Saturday, August 12, 2006


...could end up withnothing for anybodyif a fi scal crisisderails growth

Money may not be able to buy love. But the UPA government appears convinced that it can buy enough votes to propel the precariously perched present regime into a second term at the Centre. A few days after the bomb blasts in Mumbai shook the nation, the Union Cabinet announced the formation of a Sixth Pay Commission for central government employees. This will inevitably lead to a hike in salaries; and analysts estimate that the wage bill of the government could go up by as much as Rs.200 billion every year. But of course, this is one rare decision of the government that the omnipresent Left has welcomed with open arms. Says Atul Kumar Anjan, Politburo member of CPI, “We welcome the 6th Pay Commission report. It is a long pending demand of workers and employees.” When asked to comment on the reaction of businessmen and industry bodies like the CII and FICCI that this move could trigger inflationary pressures, Anjan is contemptuously dismissive. “It’s their practice to oppose any benefit to wage workers or government employees.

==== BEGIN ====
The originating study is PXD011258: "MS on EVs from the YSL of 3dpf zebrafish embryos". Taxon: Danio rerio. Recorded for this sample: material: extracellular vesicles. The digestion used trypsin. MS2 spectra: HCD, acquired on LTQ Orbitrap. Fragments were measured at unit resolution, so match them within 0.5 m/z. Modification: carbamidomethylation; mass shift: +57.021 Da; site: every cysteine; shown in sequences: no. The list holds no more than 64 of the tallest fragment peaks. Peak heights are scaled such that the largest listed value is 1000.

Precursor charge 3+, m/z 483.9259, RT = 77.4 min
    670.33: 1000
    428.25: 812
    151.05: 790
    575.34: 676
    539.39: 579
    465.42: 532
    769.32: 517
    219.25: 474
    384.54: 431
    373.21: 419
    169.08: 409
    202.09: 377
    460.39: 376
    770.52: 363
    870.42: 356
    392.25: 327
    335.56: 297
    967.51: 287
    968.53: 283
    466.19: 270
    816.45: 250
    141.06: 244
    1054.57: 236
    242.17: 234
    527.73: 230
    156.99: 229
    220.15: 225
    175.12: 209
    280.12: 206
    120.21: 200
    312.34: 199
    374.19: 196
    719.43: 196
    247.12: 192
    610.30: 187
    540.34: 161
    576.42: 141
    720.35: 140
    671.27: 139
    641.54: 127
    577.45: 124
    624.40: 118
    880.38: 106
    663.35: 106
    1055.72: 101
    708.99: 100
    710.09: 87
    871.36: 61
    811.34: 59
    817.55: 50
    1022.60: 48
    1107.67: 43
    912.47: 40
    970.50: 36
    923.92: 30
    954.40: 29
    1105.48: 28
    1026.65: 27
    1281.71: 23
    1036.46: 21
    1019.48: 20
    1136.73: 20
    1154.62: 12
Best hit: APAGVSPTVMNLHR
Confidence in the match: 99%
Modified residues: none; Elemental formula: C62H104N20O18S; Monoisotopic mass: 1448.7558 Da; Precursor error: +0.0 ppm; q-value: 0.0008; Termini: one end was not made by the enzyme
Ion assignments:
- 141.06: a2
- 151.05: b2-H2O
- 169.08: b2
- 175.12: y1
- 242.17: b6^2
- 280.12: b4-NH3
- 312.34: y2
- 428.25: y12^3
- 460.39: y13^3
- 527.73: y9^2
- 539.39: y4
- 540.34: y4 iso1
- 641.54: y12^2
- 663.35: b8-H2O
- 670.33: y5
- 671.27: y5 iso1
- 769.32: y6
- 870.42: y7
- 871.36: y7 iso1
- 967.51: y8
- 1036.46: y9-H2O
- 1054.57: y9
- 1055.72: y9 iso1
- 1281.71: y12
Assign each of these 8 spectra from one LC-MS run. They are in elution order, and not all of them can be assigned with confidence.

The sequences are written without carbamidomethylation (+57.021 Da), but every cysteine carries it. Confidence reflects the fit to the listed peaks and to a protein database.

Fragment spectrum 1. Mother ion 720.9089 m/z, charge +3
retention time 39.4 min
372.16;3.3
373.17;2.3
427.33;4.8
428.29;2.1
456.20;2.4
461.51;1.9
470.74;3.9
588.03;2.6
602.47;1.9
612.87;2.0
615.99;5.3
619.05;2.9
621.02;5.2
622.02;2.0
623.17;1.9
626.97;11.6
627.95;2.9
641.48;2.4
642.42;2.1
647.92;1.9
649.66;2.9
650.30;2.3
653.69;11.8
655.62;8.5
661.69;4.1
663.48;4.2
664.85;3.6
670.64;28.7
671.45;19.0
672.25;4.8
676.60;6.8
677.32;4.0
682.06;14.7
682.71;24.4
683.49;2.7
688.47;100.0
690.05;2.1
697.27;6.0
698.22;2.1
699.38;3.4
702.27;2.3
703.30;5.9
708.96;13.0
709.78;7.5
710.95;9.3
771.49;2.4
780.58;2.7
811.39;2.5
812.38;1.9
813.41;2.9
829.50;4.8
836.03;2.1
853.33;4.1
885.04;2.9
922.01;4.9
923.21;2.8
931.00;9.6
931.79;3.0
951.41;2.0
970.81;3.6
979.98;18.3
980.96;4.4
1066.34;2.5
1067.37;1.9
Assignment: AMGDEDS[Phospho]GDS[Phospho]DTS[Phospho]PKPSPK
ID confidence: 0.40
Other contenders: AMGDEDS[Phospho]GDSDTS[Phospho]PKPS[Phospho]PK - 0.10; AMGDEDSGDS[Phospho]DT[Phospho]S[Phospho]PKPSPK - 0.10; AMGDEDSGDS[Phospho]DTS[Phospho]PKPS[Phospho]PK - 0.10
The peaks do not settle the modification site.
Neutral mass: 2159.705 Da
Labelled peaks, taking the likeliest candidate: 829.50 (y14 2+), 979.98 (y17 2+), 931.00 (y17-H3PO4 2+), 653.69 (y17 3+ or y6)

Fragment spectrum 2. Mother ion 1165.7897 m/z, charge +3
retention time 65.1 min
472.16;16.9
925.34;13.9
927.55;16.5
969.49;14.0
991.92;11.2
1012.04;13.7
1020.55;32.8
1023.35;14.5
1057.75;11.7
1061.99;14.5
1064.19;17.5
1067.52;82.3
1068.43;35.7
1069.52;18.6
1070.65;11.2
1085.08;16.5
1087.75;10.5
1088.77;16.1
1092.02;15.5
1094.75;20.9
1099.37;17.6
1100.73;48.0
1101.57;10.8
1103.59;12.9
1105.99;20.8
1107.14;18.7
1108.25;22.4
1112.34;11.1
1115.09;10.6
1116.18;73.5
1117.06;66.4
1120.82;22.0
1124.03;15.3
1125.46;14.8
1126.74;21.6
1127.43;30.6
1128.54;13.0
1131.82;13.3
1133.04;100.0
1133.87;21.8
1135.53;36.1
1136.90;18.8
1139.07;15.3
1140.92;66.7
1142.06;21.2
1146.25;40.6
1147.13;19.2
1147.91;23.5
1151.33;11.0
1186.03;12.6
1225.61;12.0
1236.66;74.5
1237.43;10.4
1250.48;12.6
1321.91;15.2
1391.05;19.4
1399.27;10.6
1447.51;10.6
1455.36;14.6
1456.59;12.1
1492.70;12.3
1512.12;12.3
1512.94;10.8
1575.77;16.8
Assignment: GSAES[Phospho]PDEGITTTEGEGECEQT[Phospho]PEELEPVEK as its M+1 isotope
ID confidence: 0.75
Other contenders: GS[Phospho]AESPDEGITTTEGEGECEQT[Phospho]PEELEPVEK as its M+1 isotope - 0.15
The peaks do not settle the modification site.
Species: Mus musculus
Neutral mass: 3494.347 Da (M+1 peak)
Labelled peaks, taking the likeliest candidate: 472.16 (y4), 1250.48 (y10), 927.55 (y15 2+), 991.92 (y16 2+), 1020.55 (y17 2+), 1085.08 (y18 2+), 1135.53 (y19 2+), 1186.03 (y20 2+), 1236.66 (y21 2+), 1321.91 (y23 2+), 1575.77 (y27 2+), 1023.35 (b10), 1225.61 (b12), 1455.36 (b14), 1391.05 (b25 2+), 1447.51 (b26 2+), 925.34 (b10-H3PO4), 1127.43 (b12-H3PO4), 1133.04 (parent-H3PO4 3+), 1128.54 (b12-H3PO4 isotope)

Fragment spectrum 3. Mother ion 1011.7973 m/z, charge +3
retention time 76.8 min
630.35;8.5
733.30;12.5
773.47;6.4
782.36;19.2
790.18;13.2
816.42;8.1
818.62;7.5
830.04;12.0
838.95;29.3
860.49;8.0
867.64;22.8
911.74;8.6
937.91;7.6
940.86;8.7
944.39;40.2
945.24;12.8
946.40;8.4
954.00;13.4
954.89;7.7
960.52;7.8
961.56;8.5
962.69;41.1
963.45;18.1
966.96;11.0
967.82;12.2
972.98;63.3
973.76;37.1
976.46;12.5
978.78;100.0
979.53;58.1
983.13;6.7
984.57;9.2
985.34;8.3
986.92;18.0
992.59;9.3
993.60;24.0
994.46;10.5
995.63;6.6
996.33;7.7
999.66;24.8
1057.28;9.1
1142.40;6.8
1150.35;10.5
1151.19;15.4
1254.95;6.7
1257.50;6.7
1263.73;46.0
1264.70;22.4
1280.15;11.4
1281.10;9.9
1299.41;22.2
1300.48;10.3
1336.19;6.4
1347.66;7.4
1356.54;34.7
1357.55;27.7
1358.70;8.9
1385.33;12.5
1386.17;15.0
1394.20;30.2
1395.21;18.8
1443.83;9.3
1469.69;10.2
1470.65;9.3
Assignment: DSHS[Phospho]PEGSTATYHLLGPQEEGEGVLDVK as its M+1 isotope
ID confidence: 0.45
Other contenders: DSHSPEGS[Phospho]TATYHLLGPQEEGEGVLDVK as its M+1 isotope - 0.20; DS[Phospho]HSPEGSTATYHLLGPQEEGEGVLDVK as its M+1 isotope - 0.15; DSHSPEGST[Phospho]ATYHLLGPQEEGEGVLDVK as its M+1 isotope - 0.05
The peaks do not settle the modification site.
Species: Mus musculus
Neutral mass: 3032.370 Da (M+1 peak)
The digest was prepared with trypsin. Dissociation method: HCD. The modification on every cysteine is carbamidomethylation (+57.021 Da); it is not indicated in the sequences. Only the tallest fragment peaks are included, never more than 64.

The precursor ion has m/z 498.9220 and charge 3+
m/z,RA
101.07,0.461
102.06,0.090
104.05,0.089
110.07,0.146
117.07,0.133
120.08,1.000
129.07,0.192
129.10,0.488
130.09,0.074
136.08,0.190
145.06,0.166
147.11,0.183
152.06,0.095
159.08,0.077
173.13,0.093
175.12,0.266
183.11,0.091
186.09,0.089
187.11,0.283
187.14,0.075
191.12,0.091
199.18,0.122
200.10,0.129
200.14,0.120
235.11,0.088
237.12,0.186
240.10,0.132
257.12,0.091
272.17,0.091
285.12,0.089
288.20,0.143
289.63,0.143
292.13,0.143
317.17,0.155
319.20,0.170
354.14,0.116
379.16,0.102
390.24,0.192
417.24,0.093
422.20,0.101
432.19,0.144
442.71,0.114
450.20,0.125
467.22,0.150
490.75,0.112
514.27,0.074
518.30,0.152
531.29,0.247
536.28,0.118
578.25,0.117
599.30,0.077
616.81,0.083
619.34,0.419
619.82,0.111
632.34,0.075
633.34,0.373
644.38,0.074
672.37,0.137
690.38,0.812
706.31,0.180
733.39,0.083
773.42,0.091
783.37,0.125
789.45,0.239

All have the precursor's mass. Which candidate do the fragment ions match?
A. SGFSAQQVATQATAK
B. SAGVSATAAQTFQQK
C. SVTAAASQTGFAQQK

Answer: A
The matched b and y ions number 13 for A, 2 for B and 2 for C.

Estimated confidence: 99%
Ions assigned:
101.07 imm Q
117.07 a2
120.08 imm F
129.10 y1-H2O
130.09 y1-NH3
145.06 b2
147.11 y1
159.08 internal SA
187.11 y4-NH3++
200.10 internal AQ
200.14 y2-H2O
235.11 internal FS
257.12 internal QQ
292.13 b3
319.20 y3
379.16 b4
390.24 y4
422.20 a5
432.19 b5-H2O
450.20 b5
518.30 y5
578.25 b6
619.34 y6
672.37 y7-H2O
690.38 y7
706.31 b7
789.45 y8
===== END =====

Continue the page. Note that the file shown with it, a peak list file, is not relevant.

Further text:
The Left parties are hopeful that inflation will be under control,” he adds. If vain hopes and misguided socialism were enough, India would have eliminated poverty, illiteracy and unemployment by now; farmers would not be committing suicide by the hundreds and many states of India would not report infant mortality rates worse than those in Sub-Saharan Africa. And now, analysts are worried that the current government is displaying alarming signs of going back to the bad old days of a peculiar mixture of misguided socialism and crony capitalism. In fact, the Sixth Pay Commission is just another example of how the UPA government appears determined to wear the robes of Santa Claus and dole out goodies, freebies and subsidies as if there were no tomorrow. Simultaneously, the government seems to be veering towards the bad old days of paternalistic and somewhat authoritarian ways, where the rulers were simply not held accountable by the public for their decisions and still had the powers to decide what is good and bad for Indian citizens. This is not just a display of bad democracy, it is also terrible economics.

For Complete IIPM - Article, Click on IIPM-Editorial Link

Source:- IIPM-
Business and Economy, Editor:- Prof. Arindam Chaudhuri - 2006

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